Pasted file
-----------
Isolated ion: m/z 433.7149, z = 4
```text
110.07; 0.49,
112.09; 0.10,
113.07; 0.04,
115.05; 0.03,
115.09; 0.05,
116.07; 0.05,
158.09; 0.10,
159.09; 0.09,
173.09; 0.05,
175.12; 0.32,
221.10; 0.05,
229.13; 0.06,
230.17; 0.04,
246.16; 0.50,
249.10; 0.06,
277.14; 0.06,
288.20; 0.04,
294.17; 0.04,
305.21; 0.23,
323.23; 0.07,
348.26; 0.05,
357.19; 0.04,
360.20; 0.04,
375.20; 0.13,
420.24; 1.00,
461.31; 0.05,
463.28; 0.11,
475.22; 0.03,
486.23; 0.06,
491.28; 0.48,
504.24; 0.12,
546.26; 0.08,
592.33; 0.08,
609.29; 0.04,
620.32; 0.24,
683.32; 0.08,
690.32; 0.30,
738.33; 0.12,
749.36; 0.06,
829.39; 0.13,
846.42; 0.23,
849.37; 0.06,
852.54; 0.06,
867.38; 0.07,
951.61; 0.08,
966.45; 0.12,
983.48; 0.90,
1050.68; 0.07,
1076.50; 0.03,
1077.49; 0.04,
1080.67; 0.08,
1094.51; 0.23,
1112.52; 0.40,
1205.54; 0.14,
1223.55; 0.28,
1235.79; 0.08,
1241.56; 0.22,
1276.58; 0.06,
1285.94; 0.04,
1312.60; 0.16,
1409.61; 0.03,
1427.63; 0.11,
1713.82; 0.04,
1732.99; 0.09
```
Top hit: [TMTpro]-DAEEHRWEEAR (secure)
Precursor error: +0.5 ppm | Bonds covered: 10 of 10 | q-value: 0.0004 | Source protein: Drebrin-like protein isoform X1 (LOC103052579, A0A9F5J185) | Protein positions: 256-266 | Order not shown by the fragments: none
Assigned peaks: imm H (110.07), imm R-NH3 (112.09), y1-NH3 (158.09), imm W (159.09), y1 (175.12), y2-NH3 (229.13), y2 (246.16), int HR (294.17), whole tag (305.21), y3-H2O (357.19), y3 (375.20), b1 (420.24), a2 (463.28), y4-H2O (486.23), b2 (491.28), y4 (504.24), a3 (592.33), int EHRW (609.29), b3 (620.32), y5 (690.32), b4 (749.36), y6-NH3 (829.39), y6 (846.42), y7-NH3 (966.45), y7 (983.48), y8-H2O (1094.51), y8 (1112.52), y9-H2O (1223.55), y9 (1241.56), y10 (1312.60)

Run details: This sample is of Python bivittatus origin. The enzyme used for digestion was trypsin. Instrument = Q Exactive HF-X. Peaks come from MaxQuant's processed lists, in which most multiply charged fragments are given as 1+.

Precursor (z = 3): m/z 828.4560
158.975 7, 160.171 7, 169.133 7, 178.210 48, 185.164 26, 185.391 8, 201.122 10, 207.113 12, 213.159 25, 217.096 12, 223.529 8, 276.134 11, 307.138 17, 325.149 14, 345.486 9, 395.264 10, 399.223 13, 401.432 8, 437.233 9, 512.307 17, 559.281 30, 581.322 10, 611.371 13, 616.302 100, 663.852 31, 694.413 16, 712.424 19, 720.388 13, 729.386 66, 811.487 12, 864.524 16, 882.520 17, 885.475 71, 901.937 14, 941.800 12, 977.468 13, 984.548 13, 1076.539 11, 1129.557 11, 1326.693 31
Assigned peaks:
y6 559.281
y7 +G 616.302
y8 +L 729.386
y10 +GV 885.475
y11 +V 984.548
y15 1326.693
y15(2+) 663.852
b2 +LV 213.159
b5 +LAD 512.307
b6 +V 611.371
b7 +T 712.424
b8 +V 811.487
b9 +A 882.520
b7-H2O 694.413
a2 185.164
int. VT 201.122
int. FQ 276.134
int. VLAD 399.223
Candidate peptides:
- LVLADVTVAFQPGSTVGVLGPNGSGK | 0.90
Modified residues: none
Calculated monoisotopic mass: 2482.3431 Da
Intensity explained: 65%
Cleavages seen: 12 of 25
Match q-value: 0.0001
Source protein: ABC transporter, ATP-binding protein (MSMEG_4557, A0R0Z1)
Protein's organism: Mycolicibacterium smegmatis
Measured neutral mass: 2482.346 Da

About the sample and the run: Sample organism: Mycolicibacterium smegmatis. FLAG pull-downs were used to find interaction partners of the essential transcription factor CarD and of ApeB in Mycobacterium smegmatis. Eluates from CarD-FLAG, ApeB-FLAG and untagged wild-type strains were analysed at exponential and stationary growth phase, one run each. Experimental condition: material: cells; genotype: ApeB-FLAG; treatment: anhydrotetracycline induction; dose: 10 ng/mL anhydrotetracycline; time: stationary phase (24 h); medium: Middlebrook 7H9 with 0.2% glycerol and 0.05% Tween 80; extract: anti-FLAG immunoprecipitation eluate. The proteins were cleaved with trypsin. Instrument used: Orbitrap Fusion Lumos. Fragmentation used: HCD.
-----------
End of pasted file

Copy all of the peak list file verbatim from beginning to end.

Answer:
Isolated ion: m/z 433.7149, z = 4
```text
110.07; 0.49,
112.09; 0.10,
113.07; 0.04,
115.05; 0.03,
115.09; 0.05,
116.07; 0.05,
158.09; 0.10,
159.09; 0.09,
173.09; 0.05,
175.12; 0.32,
221.10; 0.05,
229.13; 0.06,
230.17; 0.04,
246.16; 0.50,
249.10; 0.06,
277.14; 0.06,
288.20; 0.04,
294.17; 0.04,
305.21; 0.23,
323.23; 0.07,
348.26; 0.05,
357.19; 0.04,
360.20; 0.04,
375.20; 0.13,
420.24; 1.00,
461.31; 0.05,
463.28; 0.11,
475.22; 0.03,
486.23; 0.06,
491.28; 0.48,
504.24; 0.12,
546.26; 0.08,
592.33; 0.08,
609.29; 0.04,
620.32; 0.24,
683.32; 0.08,
690.32; 0.30,
738.33; 0.12,
749.36; 0.06,
829.39; 0.13,
846.42; 0.23,
849.37; 0.06,
852.54; 0.06,
867.38; 0.07,
951.61; 0.08,
966.45; 0.12,
983.48; 0.90,
1050.68; 0.07,
1076.50; 0.03,
1077.49; 0.04,
1080.67; 0.08,
1094.51; 0.23,
1112.52; 0.40,
1205.54; 0.14,
1223.55; 0.28,
1235.79; 0.08,
1241.56; 0.22,
1276.58; 0.06,
1285.94; 0.04,
1312.60; 0.16,
1409.61; 0.03,
1427.63; 0.11,
1713.82; 0.04,
1732.99; 0.09
```
Top hit: [TMTpro]-DAEEHRWEEAR (secure)
Precursor error: +0.5 ppm | Bonds covered: 10 of 10 | q-value: 0.0004 | Source protein: Drebrin-like protein isoform X1 (LOC103052579, A0A9F5J185) | Protein positions: 256-266 | Order not shown by the fragments: none
Assigned peaks: imm H (110.07), imm R-NH3 (112.09), y1-NH3 (158.09), imm W (159.09), y1 (175.12), y2-NH3 (229.13), y2 (246.16), int HR (294.17), whole tag (305.21), y3-H2O (357.19), y3 (375.20), b1 (420.24), a2 (463.28), y4-H2O (486.23), b2 (491.28), y4 (504.24), a3 (592.33), int EHRW (609.29), b3 (620.32), y5 (690.32), b4 (749.36), y6-NH3 (829.39), y6 (846.42), y7-NH3 (966.45), y7 (983.48), y8-H2O (1094.51), y8 (1112.52), y9-H2O (1223.55), y9 (1241.56), y10 (1312.60)

Run details: This sample is of Python bivittatus origin. The enzyme used for digestion was trypsin. Instrument = Q Exactive HF-X. Peaks come from MaxQuant's processed lists, in which most multiply charged fragments are given as 1+.

Precursor (z = 3): m/z 828.4560
158.975 7, 160.171 7, 169.133 7, 178.210 48, 185.164 26, 185.391 8, 201.122 10, 207.113 12, 213.159 25, 217.096 12, 223.529 8, 276.134 11, 307.138 17, 325.149 14, 345.486 9, 395.264 10, 399.223 13, 401.432 8, 437.233 9, 512.307 17, 559.281 30, 581.322 10, 611.371 13, 616.302 100, 663.852 31, 694.413 16, 712.424 19, 720.388 13, 729.386 66, 811.487 12, 864.524 16, 882.520 17, 885.475 71, 901.937 14, 941.800 12, 977.468 13, 984.548 13, 1076.539 11, 1129.557 11, 1326.693 31
Assigned peaks:
y6 559.281
y7 +G 616.302
y8 +L 729.386
y10 +GV 885.475
y11 +V 984.548
y15 1326.693
y15(2+) 663.852
b2 +LV 213.159
b5 +LAD 512.307
b6 +V 611.371
b7 +T 712.424
b8 +V 811.487
b9 +A 882.520
b7-H2O 694.413
a2 185.164
int. VT 201.122
int. FQ 276.134
int. VLAD 399.223
Candidate peptides:
- LVLADVTVAFQPGSTVGVLGPNGSGK | 0.90
Modified residues: none
Calculated monoisotopic mass: 2482.3431 Da
Intensity explained: 65%
Cleavages seen: 12 of 25
Match q-value: 0.0001
Source protein: ABC transporter, ATP-binding protein (MSMEG_4557, A0R0Z1)
Protein's organism: Mycolicibacterium smegmatis
Measured neutral mass: 2482.346 Da

About the sample and the run: Sample organism: Mycolicibacterium smegmatis. FLAG pull-downs were used to find interaction partners of the essential transcription factor CarD and of ApeB in Mycobacterium smegmatis. Eluates from CarD-FLAG, ApeB-FLAG and untagged wild-type strains were analysed at exponential and stationary growth phase, one run each. Experimental condition: material: cells; genotype: ApeB-FLAG; treatment: anhydrotetracycline induction; dose: 10 ng/mL anhydrotetracycline; time: stationary phase (24 h); medium: Middlebrook 7H9 with 0.2% glycerol and 0.05% Tween 80; extract: anti-FLAG immunoprecipitation eluate. The proteins were cleaved with trypsin. Instrument used: Orbitrap Fusion Lumos. Fragmentation used: HCD.